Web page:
Stephen Marks

Stephen Marks - Nephrology team

Professor Stephen Marks, MD MSc MRCP DCH FRCPCH is a Consultant Paediatric Nephrologist and Clinical Lead for renal transplantation at Great Ormond Street Hospital (GOSH) which is the largest kidney transplantation unit in the United Kingdom for children and young people. He is Professor of Paediatric Nephrology and Transplantation at University College London Great Ormond Street Institute of Child Health and Director of the NIHR GOSH Clinical Research Facility.

He is theme lead for high intensity early phase clinical trials as well as PPIEP for NIHR GOSH Biomedical Research Centre and chair of the British Association for Paediatric Nephrology and UK Renal Registry Audit and Informatics committee having previously been the chair of the National Health Service Blood and Transplant Paediatric Kidney Advisory Group.

His research continues to date in the fields of renal transplantation (including innovative drug trials concerning new anti-rejection therapies and assessment of children post-renal transplantation), systemic lupus erythematosus and vasculitis. He is on the editorial board for British Journal of Renal Medicine and is associate editor for Transplantation, “Pediatric Nephrology” and “Pediatric Transplantation”, which are the journals of The Transplantation Society, the International Pediatric Nephrology Association and the International Pediatric Transplant Association (IPTA) respectively. Having been chair of the Publications and Communications Committee, he is now a Councillor of IPTA.

"I love seeing how we are able to improve the quality of life for our patients on dialysis after they receive a good functioning kidney transplant. I love looking after the patients for many years and seeing them throughout their childhood and growing up into young adults! I love working with members of our team as we all aim to improve the long term outcomes of our patients."

Professor Stephen Marks


  • renal transplantation
  • systemic lupus erythematosus
  • vasculitis
  • glomerular diseases


  • MBChB (Glasgow) 10 July 1993
  • MRCP (UK) 25 March 1996
  • DCH (London) 16 April 1996
  • MRCPCH 1 March 1998.
  • MSc in Clinical Paediatrics (UCL) 1 November 2000 (Four distinctions)
  • FRCPCH 1 March 2005
  • MD (University of London) 31 May 2008

Memberships of the following paediatric (and adult) nephrology and transplantation groups including:

  • UK Kidney Association
  • British Transplantation Society
  • Royal College of Paediatrics and Child Health;
  • British Association for Paediatric Nephrology
  • European Society for Paediatric Nephrology
  • European Society of Organ Transplantation
  • International Pediatric Nephrology Association
  • International Pediatric Transplant Association
  • International Pediatric Hypertension Association
  • International Society of Nephrology
  • General Medical Council
  • British Medical Association
  • Medical Defence Union

Research Interests

Professor Stephen Marks' research continues to date in the fields of renal transplantation, including collaborative research of urine, blood and MRI biomarker studies, innovative drug trials concerning new anti-rejection therapies and assessment of children post-renal transplantation, examining the fine balance between rejection and infection with biomarkers of paediatric renal transplantation (and avoidance of EBV-driven post-transplant lymphoproliferative disorder). His academic work continues into the areas of autoimmunity and glomerular diseases, including juvenile onset systemic lupus erythematosus (SLE) and vasculitis where he is researching the aetiopathogenesis, management and outcome of childhood onset SLE, lupus nephritis and vasculitis. There are currently several projects looking at clinicopathological correlations and treatment of SLE and vasculitis with novel agents.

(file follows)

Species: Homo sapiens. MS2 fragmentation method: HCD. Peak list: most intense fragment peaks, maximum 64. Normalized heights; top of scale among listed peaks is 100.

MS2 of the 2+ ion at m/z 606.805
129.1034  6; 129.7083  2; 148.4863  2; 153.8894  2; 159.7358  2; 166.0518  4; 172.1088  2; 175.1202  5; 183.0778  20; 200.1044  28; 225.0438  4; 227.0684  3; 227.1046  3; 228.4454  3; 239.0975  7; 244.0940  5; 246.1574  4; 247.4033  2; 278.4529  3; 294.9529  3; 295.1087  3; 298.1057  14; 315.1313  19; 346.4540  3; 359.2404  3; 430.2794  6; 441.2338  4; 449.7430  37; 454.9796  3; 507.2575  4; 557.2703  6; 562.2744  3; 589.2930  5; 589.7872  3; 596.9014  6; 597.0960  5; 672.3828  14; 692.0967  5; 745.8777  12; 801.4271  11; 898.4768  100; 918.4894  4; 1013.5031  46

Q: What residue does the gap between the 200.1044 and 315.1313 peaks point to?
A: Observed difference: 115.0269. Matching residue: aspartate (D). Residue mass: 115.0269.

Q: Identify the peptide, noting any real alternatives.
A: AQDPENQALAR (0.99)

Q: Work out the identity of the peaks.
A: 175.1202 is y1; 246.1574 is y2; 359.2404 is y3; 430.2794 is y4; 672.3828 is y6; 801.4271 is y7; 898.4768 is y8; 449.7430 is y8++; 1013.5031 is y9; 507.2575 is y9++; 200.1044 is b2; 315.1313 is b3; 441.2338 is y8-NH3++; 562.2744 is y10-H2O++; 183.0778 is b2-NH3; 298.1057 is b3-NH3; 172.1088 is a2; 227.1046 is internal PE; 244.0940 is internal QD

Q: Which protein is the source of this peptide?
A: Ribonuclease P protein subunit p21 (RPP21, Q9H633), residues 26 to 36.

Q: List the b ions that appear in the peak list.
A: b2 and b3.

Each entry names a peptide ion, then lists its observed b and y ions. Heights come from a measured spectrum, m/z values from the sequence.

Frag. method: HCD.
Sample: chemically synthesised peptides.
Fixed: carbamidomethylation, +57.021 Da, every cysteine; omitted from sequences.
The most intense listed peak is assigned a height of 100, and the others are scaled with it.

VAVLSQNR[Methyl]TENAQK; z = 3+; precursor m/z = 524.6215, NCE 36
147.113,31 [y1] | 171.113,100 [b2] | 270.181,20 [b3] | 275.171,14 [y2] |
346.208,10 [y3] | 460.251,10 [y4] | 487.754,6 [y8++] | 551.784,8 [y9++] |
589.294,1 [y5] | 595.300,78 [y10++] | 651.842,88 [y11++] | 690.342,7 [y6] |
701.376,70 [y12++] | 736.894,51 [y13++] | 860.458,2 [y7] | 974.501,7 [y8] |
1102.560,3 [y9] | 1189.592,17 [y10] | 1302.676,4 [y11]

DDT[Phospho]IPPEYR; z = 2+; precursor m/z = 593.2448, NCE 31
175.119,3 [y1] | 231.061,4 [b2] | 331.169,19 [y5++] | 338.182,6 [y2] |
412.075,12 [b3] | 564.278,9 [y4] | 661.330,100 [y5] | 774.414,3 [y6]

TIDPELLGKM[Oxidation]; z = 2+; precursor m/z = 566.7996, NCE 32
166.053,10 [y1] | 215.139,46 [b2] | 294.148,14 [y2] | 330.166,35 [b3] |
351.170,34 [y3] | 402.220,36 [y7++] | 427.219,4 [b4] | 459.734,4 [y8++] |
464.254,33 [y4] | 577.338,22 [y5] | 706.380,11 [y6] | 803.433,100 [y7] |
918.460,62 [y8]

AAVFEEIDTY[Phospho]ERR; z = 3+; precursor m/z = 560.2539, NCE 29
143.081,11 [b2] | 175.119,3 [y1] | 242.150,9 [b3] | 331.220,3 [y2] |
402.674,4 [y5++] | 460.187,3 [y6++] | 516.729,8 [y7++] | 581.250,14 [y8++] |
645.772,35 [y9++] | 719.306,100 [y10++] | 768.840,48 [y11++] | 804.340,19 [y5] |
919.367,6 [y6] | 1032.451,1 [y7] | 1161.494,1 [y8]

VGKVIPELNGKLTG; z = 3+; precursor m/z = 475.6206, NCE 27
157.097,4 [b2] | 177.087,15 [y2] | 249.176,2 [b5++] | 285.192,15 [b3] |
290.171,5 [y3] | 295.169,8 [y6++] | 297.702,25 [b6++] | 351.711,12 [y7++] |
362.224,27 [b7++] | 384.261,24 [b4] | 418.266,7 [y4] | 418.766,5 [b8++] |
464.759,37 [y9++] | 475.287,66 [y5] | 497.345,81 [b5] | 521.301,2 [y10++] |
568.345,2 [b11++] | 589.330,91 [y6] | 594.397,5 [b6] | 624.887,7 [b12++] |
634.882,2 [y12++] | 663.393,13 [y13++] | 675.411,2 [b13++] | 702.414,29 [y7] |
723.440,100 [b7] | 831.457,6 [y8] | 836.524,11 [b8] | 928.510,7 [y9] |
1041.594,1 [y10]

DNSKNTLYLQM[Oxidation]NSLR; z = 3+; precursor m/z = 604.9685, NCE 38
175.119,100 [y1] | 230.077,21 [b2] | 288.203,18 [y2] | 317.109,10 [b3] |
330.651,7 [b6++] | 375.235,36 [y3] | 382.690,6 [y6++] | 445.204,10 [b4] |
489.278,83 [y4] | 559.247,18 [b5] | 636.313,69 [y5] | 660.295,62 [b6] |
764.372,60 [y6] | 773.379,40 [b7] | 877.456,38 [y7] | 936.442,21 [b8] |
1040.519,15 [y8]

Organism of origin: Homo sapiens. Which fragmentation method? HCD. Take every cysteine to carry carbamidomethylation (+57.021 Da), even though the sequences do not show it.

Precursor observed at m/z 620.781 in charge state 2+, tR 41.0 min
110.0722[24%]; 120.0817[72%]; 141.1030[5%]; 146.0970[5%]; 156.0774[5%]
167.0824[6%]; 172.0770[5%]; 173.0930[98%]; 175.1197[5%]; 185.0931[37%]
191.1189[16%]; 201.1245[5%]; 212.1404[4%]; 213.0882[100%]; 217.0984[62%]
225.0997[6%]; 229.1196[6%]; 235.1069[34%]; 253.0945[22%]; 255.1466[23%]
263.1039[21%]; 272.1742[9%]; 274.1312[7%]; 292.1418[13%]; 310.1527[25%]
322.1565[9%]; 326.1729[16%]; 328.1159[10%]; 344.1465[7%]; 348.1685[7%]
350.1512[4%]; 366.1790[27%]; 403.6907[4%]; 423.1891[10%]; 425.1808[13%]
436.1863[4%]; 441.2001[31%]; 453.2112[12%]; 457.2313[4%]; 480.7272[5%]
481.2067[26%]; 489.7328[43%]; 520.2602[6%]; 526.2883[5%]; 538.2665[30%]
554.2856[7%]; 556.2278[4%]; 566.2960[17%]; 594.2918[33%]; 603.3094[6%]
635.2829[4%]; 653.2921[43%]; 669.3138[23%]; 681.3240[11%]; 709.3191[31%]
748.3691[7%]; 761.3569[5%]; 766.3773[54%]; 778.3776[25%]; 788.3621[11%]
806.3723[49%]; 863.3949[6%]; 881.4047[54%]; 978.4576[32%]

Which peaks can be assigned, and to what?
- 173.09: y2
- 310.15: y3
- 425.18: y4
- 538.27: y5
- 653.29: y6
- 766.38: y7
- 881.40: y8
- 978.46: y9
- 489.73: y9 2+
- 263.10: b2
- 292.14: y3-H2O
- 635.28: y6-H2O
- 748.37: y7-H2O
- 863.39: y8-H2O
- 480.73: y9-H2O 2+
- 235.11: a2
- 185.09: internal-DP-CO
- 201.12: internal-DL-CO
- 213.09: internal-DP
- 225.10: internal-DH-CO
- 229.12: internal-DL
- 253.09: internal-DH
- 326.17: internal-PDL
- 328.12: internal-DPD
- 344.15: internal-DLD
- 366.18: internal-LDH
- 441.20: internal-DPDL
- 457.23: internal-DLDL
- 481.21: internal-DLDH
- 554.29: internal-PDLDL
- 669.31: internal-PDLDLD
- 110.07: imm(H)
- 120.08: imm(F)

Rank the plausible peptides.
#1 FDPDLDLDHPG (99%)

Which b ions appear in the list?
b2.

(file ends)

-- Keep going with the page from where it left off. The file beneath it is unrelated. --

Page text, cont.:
1. Mudalige NL, Brown C, Marks SD. “The impact of donor and recipient sex on kidney allograft survival in pediatric transplant recipients.”Pediatr Nephrol 2022; 37(1): 209 -216.
  2. Rangoonwala S, Marks SD. “Kidney transplantation outcomes for children and young people with lupus nephritis.” Pediatr Transplant 2022; 26(1): e14193.
  3. Preka E, Sekar T, Lopez Garcia SC, Shaw O, Kessaris N, Mamode N, Stojanovic J, Sebire NJ, Kim JJ, Marks SD. “Outcomes of paediatric kidney transplant recipients using the updated 2013/2017 Banff histopathological classification for antibody-mediated rejection.” Pediatr Nephrol 2021; 36(8): 2575 - 2585.
  4. Sinha R, Agrawal N, Xue Y, Chanchlani R, Pradhan S, Raina R, Marks SD. “Use of rituximab in paediatric nephrology.” Arch Dis Child 2021; 106(11): 1058 - 1065.
  5. Marlais M, Martin K, Marks SD. “Improved renal allograft survival for pre-emptive paediatric renal transplant recipients in the United Kingdom.” Arch Dis Child 2021; 106(21): 1191 - 1194.
  6. Kim JS, Marlais M, Balasubramanian R, Muorah M, Inward C, Smith GC, Reynolds BC, Yadav P, Morgan H, Shenoy M, Tse Y, Hussain F, Grylls S, Kessaris N, Sinha MD, British Association for Paediatric Nephrology, Marks SD. “UK national study of barriers to renal transplantation in children.” Arch Dis Child 2021; 106(4): 384 - 386.
  7. Plumb L, Casula A, Pyart R, Evans KM, Inward C, Medcalf J, Marks SD. “The 21st UK Renal Registry Annual Report: a summary of analyses of paediatric data in 2017.” Nephron 2020; 144(2): 67 - 71.
  8. Preka E, Ellershaw D, Chandler N, Ahlfors H, Spencer H, Chitty L, Fenton MJ, Marks SD. "Cell free DNA in paediatric solid organ transplantation using a new detection method of separating donor-derived from recipient cell free DNA." Clin Chem 2020; 66(10): 1300 - 1309.